Home > Monteverdi Vespers of 1610 > Masterworks and Context

Masterworks and Context

It is one of the paradoxes of musicological research that we generally have become acquainted with a period, a repertoire, or a style through recognized masterworks that are tacitly or expressly assumed to be representative. Yet a ‘masterpiece’, by definition, is unrepresentative, unusual, and beyond the scope of ordinary musical activity. A more thorough and realistic knowledge of music history must come from a broader and deeper acquaintance with its constituent elements than is provided by a limited quantity of exceptional composers and works. Such an expansion of the range of our historical research has the advantage not only of enhancing our understanding of a given topic, but also of supplying the basis for comparison among those composers and works that have faded into obscurity and the few composers and ‘masterpieces’ that have survived to become the primary focus of our attention today. Only in relation to lesser efforts can we fully comprehend the qualitiues that raise the ‘masterpiece’ above the common level. Only by comparison can we learn to what degree the master composer has rooted his creation in contemporary currents, or conversely, to what extent original ideas and techniques are responsible for its special features. Similarly, it is only by means of broader investigations that we can detect what specific historical influence the masterwork has had upon contemporaries and younger colleagues, and thereby arrive at judgements about the historical significance of the master composer.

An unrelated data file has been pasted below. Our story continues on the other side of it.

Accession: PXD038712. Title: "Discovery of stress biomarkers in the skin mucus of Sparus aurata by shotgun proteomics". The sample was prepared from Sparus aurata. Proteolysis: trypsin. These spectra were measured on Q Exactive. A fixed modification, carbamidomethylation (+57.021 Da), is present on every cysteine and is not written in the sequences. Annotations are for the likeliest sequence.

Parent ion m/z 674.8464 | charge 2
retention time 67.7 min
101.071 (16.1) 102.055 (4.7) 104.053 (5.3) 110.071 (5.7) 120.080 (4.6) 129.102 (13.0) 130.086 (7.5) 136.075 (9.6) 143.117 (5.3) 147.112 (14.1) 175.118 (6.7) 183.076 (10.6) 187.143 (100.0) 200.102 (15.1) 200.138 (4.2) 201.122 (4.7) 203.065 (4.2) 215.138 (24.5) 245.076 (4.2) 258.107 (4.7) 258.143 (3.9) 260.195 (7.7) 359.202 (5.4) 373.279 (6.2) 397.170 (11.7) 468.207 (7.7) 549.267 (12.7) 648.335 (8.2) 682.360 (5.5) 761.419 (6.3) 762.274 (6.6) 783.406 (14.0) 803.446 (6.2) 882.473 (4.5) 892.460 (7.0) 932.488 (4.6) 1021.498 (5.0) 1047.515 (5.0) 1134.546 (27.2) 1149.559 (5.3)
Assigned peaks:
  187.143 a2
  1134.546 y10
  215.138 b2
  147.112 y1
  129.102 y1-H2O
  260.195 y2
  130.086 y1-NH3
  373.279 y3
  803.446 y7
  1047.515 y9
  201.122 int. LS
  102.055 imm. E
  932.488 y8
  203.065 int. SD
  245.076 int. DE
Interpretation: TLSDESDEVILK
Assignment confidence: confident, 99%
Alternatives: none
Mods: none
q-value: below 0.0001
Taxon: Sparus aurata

[Excerpted from The Monteverdi Vespers of 1610: Music, Context, Performance by Jeffrey Kurtzman. Oxford and New York: Oxford University Press, 1999, pp 102-103.]

  1. No comments yet.
  1. No trackbacks yet.